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Headache OR headaches

Mitul Kapadia, Alison Scheid, Eric Fine, Rachel Zoffness
PURPOSE OF REVIEW: Post-concussion syndrome (PCS), when the patient's concussion symptoms last longer than 4-6 weeks, affects 10-30% of concussion patients. PCS presents a significant source of morbidity to patients and a management challenge to providers. In this review, we present the current evidence and best management approaches for pediatric PCS. RECENT FINDINGS: There is limited high-quality evidence in pediatric PCS. There is some evidence supporting pharmaceutical management of post-traumatic headaches, cognitive symptoms, and emotional symptoms...
February 13, 2019: Current Reviews in Musculoskeletal Medicine
E Kelly Hester, Kevin Astle
OBJECTIVE: To review the efficacy and safety of dolutegravir (DTG) with rilpivirine (RPV) as a dual therapy regimen in the treatment of HIV-1 infection. DATA SOURCES: A literature search was performed using PubMed (1966 to January 2019) and Google Scholar (2014 to January 2019) with the search terms dolutegravir, rilpivirine, dual, and switch. Other resources included review articles and the manufacturer product label. STUDY SELECTION AND DATA EXTRACTION: All relevant English-language articles of studies assessing the efficacy and safety of switch therapy to DTG with RPV and review articles were included...
February 13, 2019: Annals of Pharmacotherapy
Margarita Cigarán-Méndez, Carmen Jiménez-Antona, Paula Parás-Bravo, Stella Fuensalida-Novo, Jorge Rodríguez-Jiménez, César Fernández-de-Las-Peñas
BACKGROUND: A better understanding of gender differences can assist clinicians in further developing therapeutic programs in tension type headache (TTH). OBJECTIVE: To evaluate gender differences in the presence of trigger points (TrPs) in the head, neck, and shoulder muscles and their relationship with headache features, pressure pain sensitivity, and anxiety in people with TTH. METHODS: Two hundred and ten (59 men, 151 women) TTH patients participated...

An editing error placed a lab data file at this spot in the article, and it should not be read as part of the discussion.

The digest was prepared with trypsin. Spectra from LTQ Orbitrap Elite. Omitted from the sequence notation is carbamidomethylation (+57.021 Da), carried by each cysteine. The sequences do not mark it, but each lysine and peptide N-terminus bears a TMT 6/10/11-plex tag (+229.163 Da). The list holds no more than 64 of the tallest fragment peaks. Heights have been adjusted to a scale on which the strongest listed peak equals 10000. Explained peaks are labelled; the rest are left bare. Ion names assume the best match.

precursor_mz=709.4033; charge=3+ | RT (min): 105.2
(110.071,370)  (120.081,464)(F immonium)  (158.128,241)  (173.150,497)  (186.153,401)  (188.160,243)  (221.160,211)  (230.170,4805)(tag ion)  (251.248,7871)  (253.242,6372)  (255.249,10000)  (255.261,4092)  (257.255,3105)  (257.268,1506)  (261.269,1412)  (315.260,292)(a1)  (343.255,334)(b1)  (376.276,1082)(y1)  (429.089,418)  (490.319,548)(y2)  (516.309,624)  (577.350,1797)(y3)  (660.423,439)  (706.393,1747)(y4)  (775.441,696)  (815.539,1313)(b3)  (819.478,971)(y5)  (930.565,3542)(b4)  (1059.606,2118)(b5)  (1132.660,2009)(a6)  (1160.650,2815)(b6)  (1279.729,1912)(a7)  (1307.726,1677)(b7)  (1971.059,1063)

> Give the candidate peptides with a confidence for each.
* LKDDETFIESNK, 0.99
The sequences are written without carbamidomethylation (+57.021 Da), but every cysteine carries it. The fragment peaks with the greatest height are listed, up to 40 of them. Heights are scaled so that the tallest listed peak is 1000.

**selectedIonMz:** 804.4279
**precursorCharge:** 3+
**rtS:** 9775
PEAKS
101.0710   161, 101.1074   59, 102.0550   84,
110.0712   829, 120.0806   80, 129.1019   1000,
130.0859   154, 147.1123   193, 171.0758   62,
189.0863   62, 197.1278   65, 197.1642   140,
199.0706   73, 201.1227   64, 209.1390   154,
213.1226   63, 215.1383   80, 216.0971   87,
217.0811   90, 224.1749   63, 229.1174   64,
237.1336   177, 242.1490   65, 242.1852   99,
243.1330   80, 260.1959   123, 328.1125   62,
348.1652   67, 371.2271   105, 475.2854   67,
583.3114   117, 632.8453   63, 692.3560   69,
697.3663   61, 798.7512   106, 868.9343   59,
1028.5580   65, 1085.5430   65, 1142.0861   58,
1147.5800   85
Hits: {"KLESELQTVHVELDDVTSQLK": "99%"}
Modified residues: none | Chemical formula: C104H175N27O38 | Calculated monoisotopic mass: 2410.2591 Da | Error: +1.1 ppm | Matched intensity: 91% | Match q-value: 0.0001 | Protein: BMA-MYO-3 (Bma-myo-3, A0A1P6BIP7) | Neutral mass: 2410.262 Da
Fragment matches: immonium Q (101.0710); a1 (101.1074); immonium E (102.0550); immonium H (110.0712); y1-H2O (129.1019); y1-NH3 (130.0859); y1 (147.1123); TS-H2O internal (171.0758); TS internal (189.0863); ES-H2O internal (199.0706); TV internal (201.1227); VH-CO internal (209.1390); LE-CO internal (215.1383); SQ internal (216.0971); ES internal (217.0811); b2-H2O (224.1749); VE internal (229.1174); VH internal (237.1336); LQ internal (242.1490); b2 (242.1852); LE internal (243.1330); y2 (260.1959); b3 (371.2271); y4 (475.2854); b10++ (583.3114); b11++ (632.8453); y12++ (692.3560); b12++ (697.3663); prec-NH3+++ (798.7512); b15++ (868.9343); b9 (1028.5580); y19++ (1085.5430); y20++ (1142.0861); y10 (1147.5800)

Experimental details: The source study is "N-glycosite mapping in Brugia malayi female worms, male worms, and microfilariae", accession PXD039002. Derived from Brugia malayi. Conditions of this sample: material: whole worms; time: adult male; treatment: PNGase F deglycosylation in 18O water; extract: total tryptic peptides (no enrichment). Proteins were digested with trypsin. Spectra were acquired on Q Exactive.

February 13, 2019: Pain Practice: the Official Journal of World Institute of Pain
Tamara Y Heijkoop, Sebastiaan Hammer, Hille Koppen
No abstract text is available yet for this article.
February 13, 2019: Headache
Sara Vilas-Boas, Ana Corte-Real
Posterior reversible encephalopathy syndrome (PRES) is a rare syndrome that presents with neurological manifestations, often associated with arterial hypertension. Magnetic resonance imaging (MRI) shows bilateral white matter oedema in the posterior vascular territories. Immunosuppression, (pre) eclampsia and autoimmune diseases can be implicated. A 27-year-old woman, with mixed connective tissue disease under azathioprine, was admitted in the emergency room in status epilepticus and with severe hypertension...
2019: European Journal of Case Reports in Internal Medicine
Nandakrishna Bolanthakodi, Sudha Vidyasagar, Muralidhar Varma, Avinash Holla
Posterior reversible encephalopathy syndrome (PRES) is a clinico-radiological entity described by Hinchey et al in late 90's, characterised by variable associations of seizure activity, consciousness impairment ranging from confusion to coma, headaches, visual abnormalities, nausea/vomiting and focal neurological signs. Common causes are accelerated hypertension, eclampsia, preeclampsia, cytotoxic drug use and autoimmune diseases like systemic lupus erythematosus.We report a case of PRES in a 62-year-old female patient due to hypercalcemia secondary to vitamin D toxicity on treatment with calcium supplements and vitamin D for secondary hypoparathyroidism...
February 11, 2019: BMJ Case Reports
D Pinho Dos Santos, J P Fonseca, V Romão, J Capelo, A Carragoso
Giant Cell Arteritis (GCA) is a common systemic vasculitis that involves medium and large arteries, most frequently extracranial branches of the carotid artery. Prompt diagnosis and treatment is essential to prevent devastating complications, such as blindness, stroke and aortic aneurysm or dissection. Typical symptoms include headache, temporal artery tenderness and jaw claudication. On rare occasions patients present with complaints related to pulmonary involvement. These include interstitial infiltration, pulmonary nodules, pleural effusion and pulmonary haemorrhage...
February 9, 2019: Pulmonology
H L P Amarasena, F H D S Silva, P M Y I Tilakaratna, S F Jayamanne, U K Ranawaka